The federal government is backing away from setting a timeline to introduce legislation that would declare First Nations policing an essential service, but at least one regional chief hopes to see it this spring.
Ghislain Picard, regional chief of the AFN for Quebec and Labrador, said it has been fighting for improvements to First Nations policing on two fronts; securing better funding for existing services and helping to draft new legislation.
“We’ve been talking about this for years,” said Picard, one of the leads on justice and policing issues for the AFN.
This week, however, a press secretary for the minister backed away from any timeline, saying “It is too early to say when the legislation will be tabled.”
In September 2022, Mendicino told reporters he would “work around the clock” to table a bill that fall.
That came two years after Prime Minister Justin Trudeau promised to “accelerate work on First Nations policing, including legislating it as an essential service.”
Picard said he and others working on the issue remain “very much committed to seeing legislation hopefully before the House rises in June.”
“We’re still very much on that target, from our end.”
Mendicino’s director of communications said Tuesday that the legislation is a “major element” of its efforts to expand policing on First Nations.
“This work is well underway and includes several unique elements that make it difficult to provide an exact time frame. Most significantly, this bill is being co-developed (with) the Assembly of First Nations as an equal partner,” Alexander Cohen said in a written statement.
“Furthermore, it involves an area of shared federal-provincial jurisdiction, and as such requires more co-ordination between orders of government. That said, we are not waiting for legislation to take action.”
Cohen pointed to millions of dollars dedicated in previous budgets for First Nations policing, and ongoing work with individual communities and tribal councils on efforts to bolster community safety.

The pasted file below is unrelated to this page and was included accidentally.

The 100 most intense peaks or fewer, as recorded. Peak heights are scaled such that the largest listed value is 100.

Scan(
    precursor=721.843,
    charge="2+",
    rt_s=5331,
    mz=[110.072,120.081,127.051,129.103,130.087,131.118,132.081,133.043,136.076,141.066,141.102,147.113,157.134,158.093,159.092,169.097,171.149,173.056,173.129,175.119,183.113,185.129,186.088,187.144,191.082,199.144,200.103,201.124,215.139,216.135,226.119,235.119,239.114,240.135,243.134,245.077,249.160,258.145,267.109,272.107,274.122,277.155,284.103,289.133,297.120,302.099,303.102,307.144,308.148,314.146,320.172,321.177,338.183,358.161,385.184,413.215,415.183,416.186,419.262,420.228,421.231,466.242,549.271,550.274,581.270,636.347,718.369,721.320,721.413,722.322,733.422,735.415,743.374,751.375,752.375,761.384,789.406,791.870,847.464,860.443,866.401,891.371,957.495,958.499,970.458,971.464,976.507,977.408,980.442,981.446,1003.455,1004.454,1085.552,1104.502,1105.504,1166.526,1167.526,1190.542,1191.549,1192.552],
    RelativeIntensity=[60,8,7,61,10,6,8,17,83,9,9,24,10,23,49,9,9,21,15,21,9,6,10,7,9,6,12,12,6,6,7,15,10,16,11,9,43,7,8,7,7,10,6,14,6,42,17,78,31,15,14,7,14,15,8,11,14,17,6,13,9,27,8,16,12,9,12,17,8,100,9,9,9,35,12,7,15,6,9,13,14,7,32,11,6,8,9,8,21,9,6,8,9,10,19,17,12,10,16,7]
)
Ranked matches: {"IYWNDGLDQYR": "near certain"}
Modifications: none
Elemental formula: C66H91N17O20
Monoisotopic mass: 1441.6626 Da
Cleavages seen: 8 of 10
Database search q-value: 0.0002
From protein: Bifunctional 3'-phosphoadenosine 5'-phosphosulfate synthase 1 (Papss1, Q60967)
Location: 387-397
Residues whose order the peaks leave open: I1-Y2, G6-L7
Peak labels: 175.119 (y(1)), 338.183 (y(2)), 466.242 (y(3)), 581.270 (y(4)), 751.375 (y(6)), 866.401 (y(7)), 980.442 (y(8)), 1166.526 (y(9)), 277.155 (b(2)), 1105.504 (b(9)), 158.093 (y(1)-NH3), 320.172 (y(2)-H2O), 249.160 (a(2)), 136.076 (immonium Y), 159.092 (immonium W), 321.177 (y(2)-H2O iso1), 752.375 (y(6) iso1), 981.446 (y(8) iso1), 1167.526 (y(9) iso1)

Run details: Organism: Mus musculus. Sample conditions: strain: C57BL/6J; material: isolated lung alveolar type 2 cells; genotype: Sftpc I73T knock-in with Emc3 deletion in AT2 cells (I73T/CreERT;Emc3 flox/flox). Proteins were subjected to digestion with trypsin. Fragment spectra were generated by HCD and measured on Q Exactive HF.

The funding of First Nations police services is the subject of a human rights complaint recently launched by nine police services in Ontario.
At the heart of the complaint is an allegation that the 1991 program Ottawa uses to provide the funding is inadequate, leaving police services strapped for staff, equipment and other resources. The program is cost-shared with provinces.
The complaint alleges that “deliberate and wilful” underfunding amounts to discrimination on the part of the federal government.
It has garnered the support of the association advocating for all 36 First Nations police services in Canada.
Picard said such a complaint was foreseeable given the long-standing concerns from chiefs.
“They’ve been complaining about this program and its shortcomings from Day 1.”
An internal review of the program released last year by the Public Safety Department found that its “finite amount” dedicated in its budget leads to an underfunding of policing agreements, which creates ongoing challenges for services.
The federal government is still trying to determine the scope of the essential service legislation.
Asked Tuesday whether he has seen any drafts or wording, Picard said “we’re not there yet.”
“This is where the issue of co-development is key,” he said, adding that it is a complex process.
“We’re there, we have the federal government, and then where are the other jurisdictions, where is their role in all of this?”
Picard was attending a special assembly meeting in Ottawa, where chiefs were to discuss the federal government’s implementation of the United Nations Declaration on the Rights of Indigenous Peoples and review a new settlement agreement for compensating First Nations children in care.
He said the spirit of that declaration is informing work on the policing bill.